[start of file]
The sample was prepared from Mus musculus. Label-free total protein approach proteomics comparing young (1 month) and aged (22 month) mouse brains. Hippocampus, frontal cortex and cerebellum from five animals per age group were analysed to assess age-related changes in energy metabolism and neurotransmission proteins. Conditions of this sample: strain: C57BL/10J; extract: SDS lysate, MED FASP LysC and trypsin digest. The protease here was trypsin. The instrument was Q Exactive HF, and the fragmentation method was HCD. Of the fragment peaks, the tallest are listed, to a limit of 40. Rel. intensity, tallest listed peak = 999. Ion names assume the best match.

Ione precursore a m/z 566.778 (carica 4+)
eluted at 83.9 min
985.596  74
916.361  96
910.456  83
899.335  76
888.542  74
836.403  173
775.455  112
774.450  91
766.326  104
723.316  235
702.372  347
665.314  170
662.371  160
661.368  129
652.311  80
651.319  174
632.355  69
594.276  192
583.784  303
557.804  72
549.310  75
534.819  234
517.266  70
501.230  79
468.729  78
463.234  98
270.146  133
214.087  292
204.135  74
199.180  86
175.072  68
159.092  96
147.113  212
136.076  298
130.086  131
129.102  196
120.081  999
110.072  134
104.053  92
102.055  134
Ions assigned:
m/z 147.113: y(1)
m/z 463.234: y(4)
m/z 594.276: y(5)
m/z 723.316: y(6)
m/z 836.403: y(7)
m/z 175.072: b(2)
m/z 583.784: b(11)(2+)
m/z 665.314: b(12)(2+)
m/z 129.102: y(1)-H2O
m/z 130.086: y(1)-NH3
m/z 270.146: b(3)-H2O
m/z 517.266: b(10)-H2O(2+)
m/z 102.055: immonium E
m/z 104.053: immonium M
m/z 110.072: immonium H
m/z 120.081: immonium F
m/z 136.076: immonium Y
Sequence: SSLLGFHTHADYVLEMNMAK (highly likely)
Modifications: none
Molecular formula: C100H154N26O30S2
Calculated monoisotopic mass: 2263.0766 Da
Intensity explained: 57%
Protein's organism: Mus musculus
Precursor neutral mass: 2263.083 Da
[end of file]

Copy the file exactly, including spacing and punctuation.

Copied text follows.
The sample was prepared from Mus musculus. Label-free total protein approach proteomics comparing young (1 month) and aged (22 month) mouse brains. Hippocampus, frontal cortex and cerebellum from five animals per age group were analysed to assess age-related changes in energy metabolism and neurotransmission proteins. Conditions of this sample: strain: C57BL/10J; extract: SDS lysate, MED FASP LysC and trypsin digest. The protease here was trypsin. The instrument was Q Exactive HF, and the fragmentation method was HCD. Of the fragment peaks, the tallest are listed, to a limit of 40. Rel. intensity, tallest listed peak = 999. Ion names assume the best match.

Ione precursore a m/z 566.778 (carica 4+)
eluted at 83.9 min
985.596  74
916.361  96
910.456  83
899.335  76
888.542  74
836.403  173
775.455  112
774.450  91
766.326  104
723.316  235
702.372  347
665.314  170
662.371  160
661.368  129
652.311  80
651.319  174
632.355  69
594.276  192
583.784  303
557.804  72
549.310  75
534.819  234
517.266  70
501.230  79
468.729  78
463.234  98
270.146  133
214.087  292
204.135  74
199.180  86
175.072  68
159.092  96
147.113  212
136.076  298
130.086  131
129.102  196
120.081  999
110.072  134
104.053  92
102.055  134
Ions assigned:
m/z 147.113: y(1)
m/z 463.234: y(4)
m/z 594.276: y(5)
m/z 723.316: y(6)
m/z 836.403: y(7)
m/z 175.072: b(2)
m/z 583.784: b(11)(2+)
m/z 665.314: b(12)(2+)
m/z 129.102: y(1)-H2O
m/z 130.086: y(1)-NH3
m/z 270.146: b(3)-H2O
m/z 517.266: b(10)-H2O(2+)
m/z 102.055: immonium E
m/z 104.053: immonium M
m/z 110.072: immonium H
m/z 120.081: immonium F
m/z 136.076: immonium Y
Sequence: SSLLGFHTHADYVLEMNMAK (highly likely)
Modifications: none
Molecular formula: C100H154N26O30S2
Calculated monoisotopic mass: 2263.0766 Da
Intensity explained: 57%
Protein's organism: Mus musculus
Precursor neutral mass: 2263.083 Da